In a previous article, I wrote about the fact that with Microsoft SharePoint 2010, the default behaviour for handling PDF files is to prompt for download instead of opening them directly in the browser. In it, I mentioned how to change this behaviour, both at the application level, and where necessary at the library level.
I recently ran into a case where neither approach fixed the problem. SharePoint continued to prompt for download even though the BrowserFileHandling property was set to permissive at both the application and at the library level. I registered a support call with Microsoft and was told that they’ve seen this, and were working on it, and there was no expected date for an answer.
I decided to do some further experimenting, and found that I was actually running into two different things that caused this. The environment had both, so it made troubleshooting a real treat.
1. Adding the PDF icon to the front end server causes prompting for download
It’s been standard procedure since SharePoint 2007 to manually add in the PDF icon to display PDF documents, as described here. Every time that I do so, SharePoint starts prompting for download instead of opening in the browser. I as yet have no idea why,but it’s repeatable. UPDATE – This has been solved – see below.
2. Creating a site from a custom site template causes prompting for download
With the PDF icon uninstalled,the browser behaviour is correct on all sites in the site collection. If you then create a site template from an existing site with a library, and then use that template to create a new site, you will experience the prompting behaviour on any documents saved to that library. This is NOT true for any new libraries created in the site. You can also run the PowerShell script that I previously posted to reset the properties of the libraries, and they will behave properly.
For the record, the environment that I was working on this problem with was Search Server Express 2010, which is essentially the same as SharePoint Foundation plus the Search features from SharePoint Server.
Both of these problems are quite annoying, and I suspect I’ll be updating this post as I learn more, or as I hear back from Microsoft.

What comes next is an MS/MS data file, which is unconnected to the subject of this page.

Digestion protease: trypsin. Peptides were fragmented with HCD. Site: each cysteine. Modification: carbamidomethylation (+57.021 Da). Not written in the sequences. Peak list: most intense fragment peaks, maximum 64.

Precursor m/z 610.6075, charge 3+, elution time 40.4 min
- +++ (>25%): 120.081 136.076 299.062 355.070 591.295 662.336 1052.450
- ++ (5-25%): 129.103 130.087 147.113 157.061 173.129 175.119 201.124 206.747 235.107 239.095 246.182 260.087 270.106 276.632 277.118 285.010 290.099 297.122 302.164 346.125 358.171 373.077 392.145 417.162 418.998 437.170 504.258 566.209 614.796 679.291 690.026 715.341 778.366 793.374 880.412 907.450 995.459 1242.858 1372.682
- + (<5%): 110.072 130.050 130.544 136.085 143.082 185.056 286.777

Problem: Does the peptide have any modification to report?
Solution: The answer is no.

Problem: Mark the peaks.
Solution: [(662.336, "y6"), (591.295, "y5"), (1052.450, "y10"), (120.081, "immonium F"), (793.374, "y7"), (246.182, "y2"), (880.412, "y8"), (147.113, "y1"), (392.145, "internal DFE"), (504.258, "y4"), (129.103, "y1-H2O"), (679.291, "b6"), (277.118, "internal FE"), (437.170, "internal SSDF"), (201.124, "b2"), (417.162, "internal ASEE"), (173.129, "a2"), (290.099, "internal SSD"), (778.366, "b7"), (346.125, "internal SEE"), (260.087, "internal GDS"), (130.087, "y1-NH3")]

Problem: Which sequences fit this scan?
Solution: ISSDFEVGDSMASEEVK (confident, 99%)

I’ve put together a solution that can be installed on a farm and activated at the site collection level. It’s essentially an event receiver that fires whenever a new web (subsite) is created and it sets all of the lists to Permissive. It works fine for me, and for at least one customer, and I provide it to you here with no warranties express or implied…. If anyone is interested in the code, let me know, but it’s only about 5 lines.
UPDATE – OCT 15 2010
The pdf icon problem has been solved. I’ve been back and forth with Microsoft on this and we wound up exchanging DOCICON.XML files. They sent me back one that worked, and the suggestion was that I change the icon file name to pdf16.gif to accommodate it. However, I noticed that there was an additional attribute in their file, OpenControl=””. I added that to the Mapping tag for my PDF extension, did an IISReset, and the problem was solved. For the record, the complete tag will look like:
<Mapping Key=”pdf” Value=”pdf16.gif” OpenControl=””/>
With pdf16.gif being whatever the name of your pdf icon file is.
Microsoft also confirmed the problem with the custom site templates that I created the solution for above. It’ll have to do until a fix is available.
UPDATE – JAN 3 2011
Reader Christoffer von Sabsay has notified me that this bug has been fixed in the December 2010 Cumulative Update Pack for SharePoint Foundation. For a list of the fixes in this CU, and to request them, go to http://support.microsoft.com/kb/2459108. My event receiver workaround should NOT be required after applying this and you should remove it upon doing so.
[…] I’ve run into more situations where this doesn’t solve the problem. I created a new post describing them here. […]
Thank you! Adding OpenControl=””/> to the end of my tag worked. I had previously configured the pdf icon in DOCICON but M$s KB doesn””t include this tag so I was missing the OpenControl.
I””ve managed to install the wsp file, however when I try to activate it, the activate button from the dialog box is greyed out. I am logged in as administrator, and I am able to activate and deactivate other solutions – any ideas?
That””s very odd – I””ve never seen that behaviour before. Have you tried retracting and redeploying it? Deploying it to a different web app? What authentication model are you using?
Regarding your article titled “Adding PDF Icon or Creating a Site From Template triggers Prompt for Download In SharePoint 2010″.